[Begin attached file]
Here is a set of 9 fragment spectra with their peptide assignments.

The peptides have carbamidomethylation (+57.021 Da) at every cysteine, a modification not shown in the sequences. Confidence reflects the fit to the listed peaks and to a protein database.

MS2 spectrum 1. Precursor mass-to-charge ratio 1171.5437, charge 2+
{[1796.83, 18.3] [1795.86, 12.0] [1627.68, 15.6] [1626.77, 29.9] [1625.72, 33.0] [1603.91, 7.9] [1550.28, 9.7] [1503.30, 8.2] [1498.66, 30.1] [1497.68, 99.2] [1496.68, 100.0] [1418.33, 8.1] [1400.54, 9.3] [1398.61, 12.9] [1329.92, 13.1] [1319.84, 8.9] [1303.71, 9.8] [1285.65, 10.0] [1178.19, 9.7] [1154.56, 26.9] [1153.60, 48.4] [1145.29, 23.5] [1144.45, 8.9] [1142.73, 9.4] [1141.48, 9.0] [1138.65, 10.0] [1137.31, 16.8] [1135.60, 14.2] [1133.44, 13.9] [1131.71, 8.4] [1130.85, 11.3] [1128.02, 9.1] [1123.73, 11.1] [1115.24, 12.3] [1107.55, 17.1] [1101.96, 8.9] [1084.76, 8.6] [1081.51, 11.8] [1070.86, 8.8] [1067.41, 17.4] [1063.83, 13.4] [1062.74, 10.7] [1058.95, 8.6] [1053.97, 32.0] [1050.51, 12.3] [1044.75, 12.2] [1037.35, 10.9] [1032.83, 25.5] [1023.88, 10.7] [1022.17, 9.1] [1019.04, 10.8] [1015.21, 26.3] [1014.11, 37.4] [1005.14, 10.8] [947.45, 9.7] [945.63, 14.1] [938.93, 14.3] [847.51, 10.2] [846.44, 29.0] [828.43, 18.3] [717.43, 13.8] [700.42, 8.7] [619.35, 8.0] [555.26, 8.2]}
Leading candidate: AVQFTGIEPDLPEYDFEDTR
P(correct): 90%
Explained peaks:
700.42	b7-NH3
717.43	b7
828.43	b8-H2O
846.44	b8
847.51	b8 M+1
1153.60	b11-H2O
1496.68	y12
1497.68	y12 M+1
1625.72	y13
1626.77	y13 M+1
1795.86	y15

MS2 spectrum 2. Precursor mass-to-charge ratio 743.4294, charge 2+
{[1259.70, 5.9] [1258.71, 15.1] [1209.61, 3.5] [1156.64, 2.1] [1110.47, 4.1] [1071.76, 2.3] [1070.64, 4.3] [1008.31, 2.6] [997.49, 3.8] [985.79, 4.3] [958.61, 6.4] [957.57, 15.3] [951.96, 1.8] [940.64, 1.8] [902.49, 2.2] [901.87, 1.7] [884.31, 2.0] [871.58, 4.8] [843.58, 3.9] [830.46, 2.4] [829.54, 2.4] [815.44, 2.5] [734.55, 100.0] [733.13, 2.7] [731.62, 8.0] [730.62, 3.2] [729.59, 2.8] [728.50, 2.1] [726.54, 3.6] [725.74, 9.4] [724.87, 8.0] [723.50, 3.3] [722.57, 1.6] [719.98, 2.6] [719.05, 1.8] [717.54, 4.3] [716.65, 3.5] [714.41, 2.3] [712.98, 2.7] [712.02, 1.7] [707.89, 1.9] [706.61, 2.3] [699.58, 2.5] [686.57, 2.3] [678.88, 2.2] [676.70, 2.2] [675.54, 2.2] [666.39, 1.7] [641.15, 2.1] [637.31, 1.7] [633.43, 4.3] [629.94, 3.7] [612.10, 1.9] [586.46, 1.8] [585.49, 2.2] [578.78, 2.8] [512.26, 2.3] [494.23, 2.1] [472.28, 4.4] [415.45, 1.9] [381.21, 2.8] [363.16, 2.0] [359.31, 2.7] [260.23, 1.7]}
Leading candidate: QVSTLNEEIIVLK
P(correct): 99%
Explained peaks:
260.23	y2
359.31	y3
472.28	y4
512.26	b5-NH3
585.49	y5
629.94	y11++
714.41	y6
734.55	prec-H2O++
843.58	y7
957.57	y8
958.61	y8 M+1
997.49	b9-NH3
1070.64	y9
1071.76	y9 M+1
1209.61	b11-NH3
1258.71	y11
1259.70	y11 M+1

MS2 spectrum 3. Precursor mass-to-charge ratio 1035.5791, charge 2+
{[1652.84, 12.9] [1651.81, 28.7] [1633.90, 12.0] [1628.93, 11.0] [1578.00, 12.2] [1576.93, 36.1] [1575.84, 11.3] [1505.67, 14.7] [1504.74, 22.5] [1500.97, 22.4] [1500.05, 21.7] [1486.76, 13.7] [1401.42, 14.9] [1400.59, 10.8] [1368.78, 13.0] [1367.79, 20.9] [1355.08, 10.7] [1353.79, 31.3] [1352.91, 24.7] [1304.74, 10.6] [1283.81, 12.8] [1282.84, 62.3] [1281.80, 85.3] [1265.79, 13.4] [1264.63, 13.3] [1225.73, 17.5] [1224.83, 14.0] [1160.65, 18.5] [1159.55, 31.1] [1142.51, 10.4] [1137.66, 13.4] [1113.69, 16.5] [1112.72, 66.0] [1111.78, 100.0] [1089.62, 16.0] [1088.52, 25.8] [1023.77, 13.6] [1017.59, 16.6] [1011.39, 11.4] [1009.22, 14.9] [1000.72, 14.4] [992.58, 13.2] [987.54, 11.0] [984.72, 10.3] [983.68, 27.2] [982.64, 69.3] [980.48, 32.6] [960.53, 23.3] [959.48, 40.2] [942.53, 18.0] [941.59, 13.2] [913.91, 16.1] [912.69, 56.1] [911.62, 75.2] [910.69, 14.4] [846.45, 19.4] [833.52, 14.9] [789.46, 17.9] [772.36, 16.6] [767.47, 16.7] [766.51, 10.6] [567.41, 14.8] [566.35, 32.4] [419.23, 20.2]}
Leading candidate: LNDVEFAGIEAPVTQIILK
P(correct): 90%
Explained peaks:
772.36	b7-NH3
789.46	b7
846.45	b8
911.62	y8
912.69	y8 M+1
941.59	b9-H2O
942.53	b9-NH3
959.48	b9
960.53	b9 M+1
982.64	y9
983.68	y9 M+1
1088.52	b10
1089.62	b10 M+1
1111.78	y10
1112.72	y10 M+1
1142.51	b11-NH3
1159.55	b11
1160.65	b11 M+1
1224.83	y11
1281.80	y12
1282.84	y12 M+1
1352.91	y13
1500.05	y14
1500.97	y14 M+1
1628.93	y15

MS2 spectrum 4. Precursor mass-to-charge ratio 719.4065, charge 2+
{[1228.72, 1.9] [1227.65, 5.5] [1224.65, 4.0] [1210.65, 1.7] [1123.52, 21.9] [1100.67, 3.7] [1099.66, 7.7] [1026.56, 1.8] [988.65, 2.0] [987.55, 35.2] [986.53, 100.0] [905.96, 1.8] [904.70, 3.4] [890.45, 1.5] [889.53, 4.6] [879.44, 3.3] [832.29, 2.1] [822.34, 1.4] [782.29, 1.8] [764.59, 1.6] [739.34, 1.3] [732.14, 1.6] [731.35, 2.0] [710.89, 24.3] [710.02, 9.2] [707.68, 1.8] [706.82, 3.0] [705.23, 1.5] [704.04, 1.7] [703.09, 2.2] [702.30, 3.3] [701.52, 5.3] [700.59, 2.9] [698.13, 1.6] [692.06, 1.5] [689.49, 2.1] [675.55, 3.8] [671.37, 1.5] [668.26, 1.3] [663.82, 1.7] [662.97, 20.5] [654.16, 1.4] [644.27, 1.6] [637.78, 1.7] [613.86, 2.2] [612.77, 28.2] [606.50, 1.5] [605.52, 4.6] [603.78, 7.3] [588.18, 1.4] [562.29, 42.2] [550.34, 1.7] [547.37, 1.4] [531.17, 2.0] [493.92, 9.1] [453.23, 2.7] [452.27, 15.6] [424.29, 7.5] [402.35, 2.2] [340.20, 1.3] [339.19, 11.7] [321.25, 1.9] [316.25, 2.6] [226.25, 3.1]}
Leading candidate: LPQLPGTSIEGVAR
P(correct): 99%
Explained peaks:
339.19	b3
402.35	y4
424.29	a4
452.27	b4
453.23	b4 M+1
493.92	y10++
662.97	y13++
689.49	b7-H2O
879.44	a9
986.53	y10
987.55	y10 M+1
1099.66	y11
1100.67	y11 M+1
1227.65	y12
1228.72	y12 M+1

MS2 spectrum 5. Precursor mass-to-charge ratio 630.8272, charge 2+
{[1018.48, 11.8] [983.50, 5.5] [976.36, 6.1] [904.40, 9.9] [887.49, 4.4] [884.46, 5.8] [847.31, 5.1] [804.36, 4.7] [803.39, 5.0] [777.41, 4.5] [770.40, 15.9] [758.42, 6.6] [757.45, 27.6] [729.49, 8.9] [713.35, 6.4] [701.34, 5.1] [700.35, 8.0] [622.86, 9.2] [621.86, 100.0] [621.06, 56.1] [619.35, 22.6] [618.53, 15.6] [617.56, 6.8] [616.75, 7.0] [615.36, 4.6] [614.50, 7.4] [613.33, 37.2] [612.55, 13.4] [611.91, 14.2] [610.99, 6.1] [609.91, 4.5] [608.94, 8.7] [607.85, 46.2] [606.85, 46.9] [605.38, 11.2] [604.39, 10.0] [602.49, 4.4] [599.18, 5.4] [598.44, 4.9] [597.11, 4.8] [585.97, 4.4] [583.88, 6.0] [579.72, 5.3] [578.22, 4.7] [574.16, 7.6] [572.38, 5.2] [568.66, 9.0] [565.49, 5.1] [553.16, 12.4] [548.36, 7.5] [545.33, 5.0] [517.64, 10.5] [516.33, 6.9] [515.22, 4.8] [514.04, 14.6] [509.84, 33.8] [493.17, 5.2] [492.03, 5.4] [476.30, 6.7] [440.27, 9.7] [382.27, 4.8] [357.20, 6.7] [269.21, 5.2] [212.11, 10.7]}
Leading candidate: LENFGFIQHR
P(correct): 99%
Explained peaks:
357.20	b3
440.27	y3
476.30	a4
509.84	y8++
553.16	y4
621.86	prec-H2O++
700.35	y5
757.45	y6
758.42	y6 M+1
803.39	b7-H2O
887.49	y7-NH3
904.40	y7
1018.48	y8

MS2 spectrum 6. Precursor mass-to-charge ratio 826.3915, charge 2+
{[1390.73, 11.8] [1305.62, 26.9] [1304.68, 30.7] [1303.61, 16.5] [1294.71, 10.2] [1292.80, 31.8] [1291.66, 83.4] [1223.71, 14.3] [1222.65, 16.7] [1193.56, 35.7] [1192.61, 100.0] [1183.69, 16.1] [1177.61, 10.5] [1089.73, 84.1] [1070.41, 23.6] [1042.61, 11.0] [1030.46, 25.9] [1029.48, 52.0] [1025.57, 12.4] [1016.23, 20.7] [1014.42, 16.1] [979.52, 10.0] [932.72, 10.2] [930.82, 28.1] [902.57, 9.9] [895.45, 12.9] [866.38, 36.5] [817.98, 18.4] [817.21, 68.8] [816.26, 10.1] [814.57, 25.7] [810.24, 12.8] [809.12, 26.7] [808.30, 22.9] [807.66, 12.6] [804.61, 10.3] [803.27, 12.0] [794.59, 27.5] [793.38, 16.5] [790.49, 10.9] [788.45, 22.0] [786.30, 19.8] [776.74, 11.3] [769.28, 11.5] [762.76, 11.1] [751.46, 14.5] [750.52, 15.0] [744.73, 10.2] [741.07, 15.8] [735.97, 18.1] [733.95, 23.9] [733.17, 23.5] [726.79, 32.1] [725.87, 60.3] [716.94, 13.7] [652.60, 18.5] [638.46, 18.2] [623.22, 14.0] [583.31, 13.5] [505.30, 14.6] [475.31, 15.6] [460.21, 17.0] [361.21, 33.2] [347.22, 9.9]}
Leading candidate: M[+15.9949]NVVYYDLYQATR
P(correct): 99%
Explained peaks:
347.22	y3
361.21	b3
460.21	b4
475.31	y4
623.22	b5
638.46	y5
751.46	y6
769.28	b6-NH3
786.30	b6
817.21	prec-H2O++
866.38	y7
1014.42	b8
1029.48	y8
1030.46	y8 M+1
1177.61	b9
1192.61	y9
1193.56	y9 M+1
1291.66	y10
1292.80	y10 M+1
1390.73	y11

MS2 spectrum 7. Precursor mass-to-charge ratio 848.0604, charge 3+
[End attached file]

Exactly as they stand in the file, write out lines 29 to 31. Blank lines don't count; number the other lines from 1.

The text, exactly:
629.94	y11++
714.41	y6
734.55	prec-H2O++